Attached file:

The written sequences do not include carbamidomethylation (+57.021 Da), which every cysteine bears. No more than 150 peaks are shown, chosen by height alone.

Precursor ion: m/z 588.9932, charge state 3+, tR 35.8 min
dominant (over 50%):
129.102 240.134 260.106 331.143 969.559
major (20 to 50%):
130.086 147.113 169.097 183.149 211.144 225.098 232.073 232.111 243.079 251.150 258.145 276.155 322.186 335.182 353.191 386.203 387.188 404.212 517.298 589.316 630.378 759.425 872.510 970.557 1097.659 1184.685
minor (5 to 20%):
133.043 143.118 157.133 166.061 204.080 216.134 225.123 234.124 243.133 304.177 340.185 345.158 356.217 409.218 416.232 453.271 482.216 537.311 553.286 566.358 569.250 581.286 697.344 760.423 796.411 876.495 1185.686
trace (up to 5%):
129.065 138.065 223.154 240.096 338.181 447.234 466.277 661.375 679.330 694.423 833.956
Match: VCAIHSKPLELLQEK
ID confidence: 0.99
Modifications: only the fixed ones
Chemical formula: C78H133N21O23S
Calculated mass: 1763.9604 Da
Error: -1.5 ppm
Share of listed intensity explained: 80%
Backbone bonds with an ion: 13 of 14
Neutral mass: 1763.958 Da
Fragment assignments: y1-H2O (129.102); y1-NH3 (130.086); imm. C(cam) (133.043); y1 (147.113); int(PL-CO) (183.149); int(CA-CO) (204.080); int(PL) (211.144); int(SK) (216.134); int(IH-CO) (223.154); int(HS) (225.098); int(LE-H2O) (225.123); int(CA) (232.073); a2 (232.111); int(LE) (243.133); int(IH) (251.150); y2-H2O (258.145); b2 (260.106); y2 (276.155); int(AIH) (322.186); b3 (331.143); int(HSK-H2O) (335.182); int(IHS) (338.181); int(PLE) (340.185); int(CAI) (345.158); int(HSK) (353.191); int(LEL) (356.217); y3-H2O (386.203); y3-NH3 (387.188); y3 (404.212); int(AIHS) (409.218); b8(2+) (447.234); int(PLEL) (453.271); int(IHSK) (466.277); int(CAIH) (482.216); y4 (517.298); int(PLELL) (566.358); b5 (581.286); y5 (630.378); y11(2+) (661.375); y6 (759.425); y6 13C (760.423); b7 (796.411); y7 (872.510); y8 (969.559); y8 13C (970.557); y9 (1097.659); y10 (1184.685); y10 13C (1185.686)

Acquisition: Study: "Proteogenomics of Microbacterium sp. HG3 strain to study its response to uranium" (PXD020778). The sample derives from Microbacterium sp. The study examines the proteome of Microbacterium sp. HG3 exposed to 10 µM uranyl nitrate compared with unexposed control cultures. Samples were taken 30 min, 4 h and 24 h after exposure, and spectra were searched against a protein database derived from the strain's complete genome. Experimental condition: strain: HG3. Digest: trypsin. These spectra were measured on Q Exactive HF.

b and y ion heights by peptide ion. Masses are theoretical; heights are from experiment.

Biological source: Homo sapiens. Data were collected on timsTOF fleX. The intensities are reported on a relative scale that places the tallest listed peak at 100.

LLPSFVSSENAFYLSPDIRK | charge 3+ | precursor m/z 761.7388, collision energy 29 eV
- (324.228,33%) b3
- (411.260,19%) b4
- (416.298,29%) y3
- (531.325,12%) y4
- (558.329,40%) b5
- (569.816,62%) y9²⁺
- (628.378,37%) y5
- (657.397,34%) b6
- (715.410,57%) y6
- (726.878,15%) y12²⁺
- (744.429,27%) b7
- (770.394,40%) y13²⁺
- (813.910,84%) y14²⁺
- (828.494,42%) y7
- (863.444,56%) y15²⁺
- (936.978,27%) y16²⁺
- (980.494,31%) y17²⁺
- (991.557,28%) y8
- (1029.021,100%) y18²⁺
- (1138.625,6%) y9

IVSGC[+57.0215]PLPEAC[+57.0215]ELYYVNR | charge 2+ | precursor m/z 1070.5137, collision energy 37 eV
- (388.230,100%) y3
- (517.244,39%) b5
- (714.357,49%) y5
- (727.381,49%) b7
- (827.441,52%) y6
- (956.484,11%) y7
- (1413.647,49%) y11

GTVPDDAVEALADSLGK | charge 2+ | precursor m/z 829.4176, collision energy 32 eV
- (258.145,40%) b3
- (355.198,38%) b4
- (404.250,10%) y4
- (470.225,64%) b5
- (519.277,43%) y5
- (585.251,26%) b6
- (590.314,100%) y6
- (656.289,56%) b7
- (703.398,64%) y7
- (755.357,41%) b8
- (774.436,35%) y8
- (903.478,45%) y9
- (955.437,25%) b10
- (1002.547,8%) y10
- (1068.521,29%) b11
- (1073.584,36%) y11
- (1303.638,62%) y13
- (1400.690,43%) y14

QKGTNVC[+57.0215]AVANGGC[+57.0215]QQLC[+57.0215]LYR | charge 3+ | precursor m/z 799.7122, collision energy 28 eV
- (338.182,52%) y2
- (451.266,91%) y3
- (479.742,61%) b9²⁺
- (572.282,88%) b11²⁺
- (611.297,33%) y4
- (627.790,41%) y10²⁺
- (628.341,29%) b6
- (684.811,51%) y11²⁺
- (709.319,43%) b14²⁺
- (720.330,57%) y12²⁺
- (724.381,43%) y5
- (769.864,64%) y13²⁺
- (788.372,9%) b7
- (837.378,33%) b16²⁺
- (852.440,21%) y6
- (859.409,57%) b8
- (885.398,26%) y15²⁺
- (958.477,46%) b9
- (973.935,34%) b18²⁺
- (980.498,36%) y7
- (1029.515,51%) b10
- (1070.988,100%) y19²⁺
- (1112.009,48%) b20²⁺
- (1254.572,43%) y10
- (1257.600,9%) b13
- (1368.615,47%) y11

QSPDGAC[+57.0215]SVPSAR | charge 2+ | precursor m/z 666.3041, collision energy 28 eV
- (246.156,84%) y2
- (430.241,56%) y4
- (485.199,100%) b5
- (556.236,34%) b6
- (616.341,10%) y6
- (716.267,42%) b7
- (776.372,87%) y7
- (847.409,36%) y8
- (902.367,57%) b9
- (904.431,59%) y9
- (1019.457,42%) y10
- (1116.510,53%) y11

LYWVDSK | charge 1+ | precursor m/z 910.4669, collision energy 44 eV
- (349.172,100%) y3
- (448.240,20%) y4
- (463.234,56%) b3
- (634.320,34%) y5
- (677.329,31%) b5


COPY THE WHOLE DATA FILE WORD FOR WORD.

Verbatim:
The written sequences do not include carbamidomethylation (+57.021 Da), which every cysteine bears. No more than 150 peaks are shown, chosen by height alone.

Precursor ion: m/z 588.9932, charge state 3+, tR 35.8 min
dominant (over 50%):
129.102 240.134 260.106 331.143 969.559
major (20 to 50%):
130.086 147.113 169.097 183.149 211.144 225.098 232.073 232.111 243.079 251.150 258.145 276.155 322.186 335.182 353.191 386.203 387.188 404.212 517.298 589.316 630.378 759.425 872.510 970.557 1097.659 1184.685
minor (5 to 20%):
133.043 143.118 157.133 166.061 204.080 216.134 225.123 234.124 243.133 304.177 340.185 345.158 356.217 409.218 416.232 453.271 482.216 537.311 553.286 566.358 569.250 581.286 697.344 760.423 796.411 876.495 1185.686
trace (up to 5%):
129.065 138.065 223.154 240.096 338.181 447.234 466.277 661.375 679.330 694.423 833.956
Match: VCAIHSKPLELLQEK
ID confidence: 0.99
Modifications: only the fixed ones
Chemical formula: C78H133N21O23S
Calculated mass: 1763.9604 Da
Error: -1.5 ppm
Share of listed intensity explained: 80%
Backbone bonds with an ion: 13 of 14
Neutral mass: 1763.958 Da
Fragment assignments: y1-H2O (129.102); y1-NH3 (130.086); imm. C(cam) (133.043); y1 (147.113); int(PL-CO) (183.149); int(CA-CO) (204.080); int(PL) (211.144); int(SK) (216.134); int(IH-CO) (223.154); int(HS) (225.098); int(LE-H2O) (225.123); int(CA) (232.073); a2 (232.111); int(LE) (243.133); int(IH) (251.150); y2-H2O (258.145); b2 (260.106); y2 (276.155); int(AIH) (322.186); b3 (331.143); int(HSK-H2O) (335.182); int(IHS) (338.181); int(PLE) (340.185); int(CAI) (345.158); int(HSK) (353.191); int(LEL) (356.217); y3-H2O (386.203); y3-NH3 (387.188); y3 (404.212); int(AIHS) (409.218); b8(2+) (447.234); int(PLEL) (453.271); int(IHSK) (466.277); int(CAIH) (482.216); y4 (517.298); int(PLELL) (566.358); b5 (581.286); y5 (630.378); y11(2+) (661.375); y6 (759.425); y6 13C (760.423); b7 (796.411); y7 (872.510); y8 (969.559); y8 13C (970.557); y9 (1097.659); y10 (1184.685); y10 13C (1185.686)

Acquisition: Study: "Proteogenomics of Microbacterium sp. HG3 strain to study its response to uranium" (PXD020778). The sample derives from Microbacterium sp. The study examines the proteome of Microbacterium sp. HG3 exposed to 10 µM uranyl nitrate compared with unexposed control cultures. Samples were taken 30 min, 4 h and 24 h after exposure, and spectra were searched against a protein database derived from the strain's complete genome. Experimental condition: strain: HG3. Digest: trypsin. These spectra were measured on Q Exactive HF.

b and y ion heights by peptide ion. Masses are theoretical; heights are from experiment.

Biological source: Homo sapiens. Data were collected on timsTOF fleX. The intensities are reported on a relative scale that places the tallest listed peak at 100.

LLPSFVSSENAFYLSPDIRK | charge 3+ | precursor m/z 761.7388, collision energy 29 eV
- (324.228,33%) b3
- (411.260,19%) b4
- (416.298,29%) y3
- (531.325,12%) y4
- (558.329,40%) b5
- (569.816,62%) y9²⁺
- (628.378,37%) y5
- (657.397,34%) b6
- (715.410,57%) y6
- (726.878,15%) y12²⁺
- (744.429,27%) b7
- (770.394,40%) y13²⁺
- (813.910,84%) y14²⁺
- (828.494,42%) y7
- (863.444,56%) y15²⁺
- (936.978,27%) y16²⁺
- (980.494,31%) y17²⁺
- (991.557,28%) y8
- (1029.021,100%) y18²⁺
- (1138.625,6%) y9

IVSGC[+57.0215]PLPEAC[+57.0215]ELYYVNR | charge 2+ | precursor m/z 1070.5137, collision energy 37 eV
- (388.230,100%) y3
- (517.244,39%) b5
- (714.357,49%) y5
- (727.381,49%) b7
- (827.441,52%) y6
- (956.484,11%) y7
- (1413.647,49%) y11

GTVPDDAVEALADSLGK | charge 2+ | precursor m/z 829.4176, collision energy 32 eV
- (258.145,40%) b3
- (355.198,38%) b4
- (404.250,10%) y4
- (470.225,64%) b5
- (519.277,43%) y5
- (585.251,26%) b6
- (590.314,100%) y6
- (656.289,56%) b7
- (703.398,64%) y7
- (755.357,41%) b8
- (774.436,35%) y8
- (903.478,45%) y9
- (955.437,25%) b10
- (1002.547,8%) y10
- (1068.521,29%) b11
- (1073.584,36%) y11
- (1303.638,62%) y13
- (1400.690,43%) y14

QKGTNVC[+57.0215]AVANGGC[+57.0215]QQLC[+57.0215]LYR | charge 3+ | precursor m/z 799.7122, collision energy 28 eV
- (338.182,52%) y2
- (451.266,91%) y3
- (479.742,61%) b9²⁺
- (572.282,88%) b11²⁺
- (611.297,33%) y4
- (627.790,41%) y10²⁺
- (628.341,29%) b6
- (684.811,51%) y11²⁺
- (709.319,43%) b14²⁺
- (720.330,57%) y12²⁺
- (724.381,43%) y5
- (769.864,64%) y13²⁺
- (788.372,9%) b7
- (837.378,33%) b16²⁺
- (852.440,21%) y6
- (859.409,57%) b8
- (885.398,26%) y15²⁺
- (958.477,46%) b9
- (973.935,34%) b18²⁺
- (980.498,36%) y7
- (1029.515,51%) b10
- (1070.988,100%) y19²⁺
- (1112.009,48%) b20²⁺
- (1254.572,43%) y10
- (1257.600,9%) b13
- (1368.615,47%) y11

QSPDGAC[+57.0215]SVPSAR | charge 2+ | precursor m/z 666.3041, collision energy 28 eV
- (246.156,84%) y2
- (430.241,56%) y4
- (485.199,100%) b5
- (556.236,34%) b6
- (616.341,10%) y6
- (716.267,42%) b7
- (776.372,87%) y7
- (847.409,36%) y8
- (902.367,57%) b9
- (904.431,59%) y9
- (1019.457,42%) y10
- (1116.510,53%) y11

LYWVDSK | charge 1+ | precursor m/z 910.4669, collision energy 44 eV
- (349.172,100%) y3
- (448.240,20%) y4
- (463.234,56%) b3
- (634.320,34%) y5
- (677.329,31%) b5